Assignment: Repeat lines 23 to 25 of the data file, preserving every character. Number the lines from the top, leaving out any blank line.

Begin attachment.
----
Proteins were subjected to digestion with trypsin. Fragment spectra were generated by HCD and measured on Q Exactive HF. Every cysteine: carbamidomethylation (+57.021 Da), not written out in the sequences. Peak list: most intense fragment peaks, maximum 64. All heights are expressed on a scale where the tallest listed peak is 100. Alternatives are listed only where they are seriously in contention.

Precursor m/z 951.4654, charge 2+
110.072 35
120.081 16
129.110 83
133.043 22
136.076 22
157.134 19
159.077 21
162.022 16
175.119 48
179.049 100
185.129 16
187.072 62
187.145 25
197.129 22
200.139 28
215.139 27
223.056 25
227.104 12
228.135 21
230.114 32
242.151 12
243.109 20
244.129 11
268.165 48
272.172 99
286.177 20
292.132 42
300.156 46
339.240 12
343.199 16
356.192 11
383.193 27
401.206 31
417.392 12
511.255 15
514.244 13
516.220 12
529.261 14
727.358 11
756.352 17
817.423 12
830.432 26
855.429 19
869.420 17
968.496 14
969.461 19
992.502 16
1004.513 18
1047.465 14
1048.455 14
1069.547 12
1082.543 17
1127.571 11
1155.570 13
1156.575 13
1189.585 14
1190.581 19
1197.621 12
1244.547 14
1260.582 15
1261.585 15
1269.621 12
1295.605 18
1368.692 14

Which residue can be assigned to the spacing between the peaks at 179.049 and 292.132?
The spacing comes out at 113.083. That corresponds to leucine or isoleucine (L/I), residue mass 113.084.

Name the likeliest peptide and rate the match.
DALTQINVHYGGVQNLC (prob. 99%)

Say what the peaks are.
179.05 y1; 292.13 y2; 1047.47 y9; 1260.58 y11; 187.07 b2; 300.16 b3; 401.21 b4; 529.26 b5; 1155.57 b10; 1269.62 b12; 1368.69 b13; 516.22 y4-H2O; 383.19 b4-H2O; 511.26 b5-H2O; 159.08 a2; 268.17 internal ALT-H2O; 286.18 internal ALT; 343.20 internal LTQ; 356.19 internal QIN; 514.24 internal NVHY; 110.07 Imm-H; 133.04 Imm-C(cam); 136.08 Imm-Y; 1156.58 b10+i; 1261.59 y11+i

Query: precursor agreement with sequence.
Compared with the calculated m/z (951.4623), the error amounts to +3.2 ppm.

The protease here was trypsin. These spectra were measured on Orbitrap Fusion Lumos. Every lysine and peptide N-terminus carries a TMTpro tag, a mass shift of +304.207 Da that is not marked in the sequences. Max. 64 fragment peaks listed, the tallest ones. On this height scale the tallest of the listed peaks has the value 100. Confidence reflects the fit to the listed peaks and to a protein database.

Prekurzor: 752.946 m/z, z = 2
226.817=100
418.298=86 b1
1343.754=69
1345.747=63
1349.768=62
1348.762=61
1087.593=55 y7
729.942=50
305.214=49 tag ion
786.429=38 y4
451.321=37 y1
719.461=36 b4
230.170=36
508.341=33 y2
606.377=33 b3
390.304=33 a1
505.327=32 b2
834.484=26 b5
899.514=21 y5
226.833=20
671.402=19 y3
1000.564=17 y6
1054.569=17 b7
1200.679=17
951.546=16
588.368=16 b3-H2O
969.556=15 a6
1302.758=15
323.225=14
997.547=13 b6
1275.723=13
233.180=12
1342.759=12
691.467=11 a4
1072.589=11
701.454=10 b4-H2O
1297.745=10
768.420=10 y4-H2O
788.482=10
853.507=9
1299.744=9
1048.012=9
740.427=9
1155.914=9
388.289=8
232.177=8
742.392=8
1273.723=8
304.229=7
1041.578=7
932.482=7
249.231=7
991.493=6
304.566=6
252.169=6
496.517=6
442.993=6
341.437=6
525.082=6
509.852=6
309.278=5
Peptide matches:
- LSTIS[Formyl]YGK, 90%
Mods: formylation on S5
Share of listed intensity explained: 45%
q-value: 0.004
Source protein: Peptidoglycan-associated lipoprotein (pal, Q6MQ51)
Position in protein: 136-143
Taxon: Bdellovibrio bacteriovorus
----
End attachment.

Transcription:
242.151 12
243.109 20
244.129 11